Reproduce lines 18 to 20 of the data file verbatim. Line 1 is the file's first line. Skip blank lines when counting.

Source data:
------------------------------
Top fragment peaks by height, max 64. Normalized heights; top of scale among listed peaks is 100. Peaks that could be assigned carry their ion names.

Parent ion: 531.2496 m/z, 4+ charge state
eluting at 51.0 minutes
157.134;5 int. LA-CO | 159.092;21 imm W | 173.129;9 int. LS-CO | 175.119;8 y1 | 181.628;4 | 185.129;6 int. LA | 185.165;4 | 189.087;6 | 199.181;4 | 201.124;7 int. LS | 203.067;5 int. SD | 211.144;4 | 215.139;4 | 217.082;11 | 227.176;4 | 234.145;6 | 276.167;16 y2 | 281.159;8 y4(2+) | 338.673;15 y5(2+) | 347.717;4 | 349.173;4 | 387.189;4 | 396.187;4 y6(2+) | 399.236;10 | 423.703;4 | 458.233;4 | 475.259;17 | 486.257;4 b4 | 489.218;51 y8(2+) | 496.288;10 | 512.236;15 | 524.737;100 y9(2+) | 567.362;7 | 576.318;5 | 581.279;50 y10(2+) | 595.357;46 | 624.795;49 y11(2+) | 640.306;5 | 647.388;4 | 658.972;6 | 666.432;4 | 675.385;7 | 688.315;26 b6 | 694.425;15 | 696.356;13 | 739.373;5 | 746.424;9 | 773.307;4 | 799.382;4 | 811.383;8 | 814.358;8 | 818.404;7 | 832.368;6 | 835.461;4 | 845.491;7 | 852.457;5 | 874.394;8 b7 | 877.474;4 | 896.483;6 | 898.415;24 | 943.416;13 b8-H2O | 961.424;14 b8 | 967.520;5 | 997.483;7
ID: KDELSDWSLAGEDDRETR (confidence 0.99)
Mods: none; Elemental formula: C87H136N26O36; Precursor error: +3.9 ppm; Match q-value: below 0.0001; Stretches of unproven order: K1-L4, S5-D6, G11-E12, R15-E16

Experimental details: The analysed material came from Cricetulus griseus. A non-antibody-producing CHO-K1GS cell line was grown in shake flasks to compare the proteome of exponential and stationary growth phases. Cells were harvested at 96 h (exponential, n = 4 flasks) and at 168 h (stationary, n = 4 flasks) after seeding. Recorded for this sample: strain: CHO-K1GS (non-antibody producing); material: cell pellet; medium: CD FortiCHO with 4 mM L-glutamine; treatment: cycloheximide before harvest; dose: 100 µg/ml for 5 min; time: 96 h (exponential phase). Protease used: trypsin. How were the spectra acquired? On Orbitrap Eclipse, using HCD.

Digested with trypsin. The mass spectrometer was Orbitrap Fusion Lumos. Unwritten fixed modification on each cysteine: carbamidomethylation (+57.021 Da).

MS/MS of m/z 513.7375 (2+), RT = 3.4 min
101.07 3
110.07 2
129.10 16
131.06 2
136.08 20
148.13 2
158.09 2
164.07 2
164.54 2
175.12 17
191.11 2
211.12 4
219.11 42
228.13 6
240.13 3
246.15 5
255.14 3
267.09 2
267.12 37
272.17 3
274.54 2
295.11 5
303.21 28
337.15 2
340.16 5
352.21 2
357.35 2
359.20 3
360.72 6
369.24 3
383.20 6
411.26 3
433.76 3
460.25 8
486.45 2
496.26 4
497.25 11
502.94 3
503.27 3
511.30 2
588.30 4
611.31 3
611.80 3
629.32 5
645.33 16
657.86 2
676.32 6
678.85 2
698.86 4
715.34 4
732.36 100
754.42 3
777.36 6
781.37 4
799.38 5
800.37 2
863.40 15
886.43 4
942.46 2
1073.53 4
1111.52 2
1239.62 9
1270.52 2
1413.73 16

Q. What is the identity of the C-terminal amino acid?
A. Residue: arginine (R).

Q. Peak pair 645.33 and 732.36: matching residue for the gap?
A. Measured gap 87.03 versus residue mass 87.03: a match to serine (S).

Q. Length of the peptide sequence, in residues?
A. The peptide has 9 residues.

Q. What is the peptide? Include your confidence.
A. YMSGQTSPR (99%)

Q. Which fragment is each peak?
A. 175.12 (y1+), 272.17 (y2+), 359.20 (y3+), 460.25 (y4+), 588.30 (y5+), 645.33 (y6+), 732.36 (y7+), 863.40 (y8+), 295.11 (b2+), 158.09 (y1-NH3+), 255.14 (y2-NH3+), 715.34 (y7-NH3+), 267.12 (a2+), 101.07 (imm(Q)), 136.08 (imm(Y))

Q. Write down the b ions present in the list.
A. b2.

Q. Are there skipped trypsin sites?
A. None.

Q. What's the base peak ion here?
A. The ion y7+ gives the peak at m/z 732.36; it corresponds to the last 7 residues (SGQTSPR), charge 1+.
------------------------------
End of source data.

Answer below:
164.54 2
175.12 17
191.11 2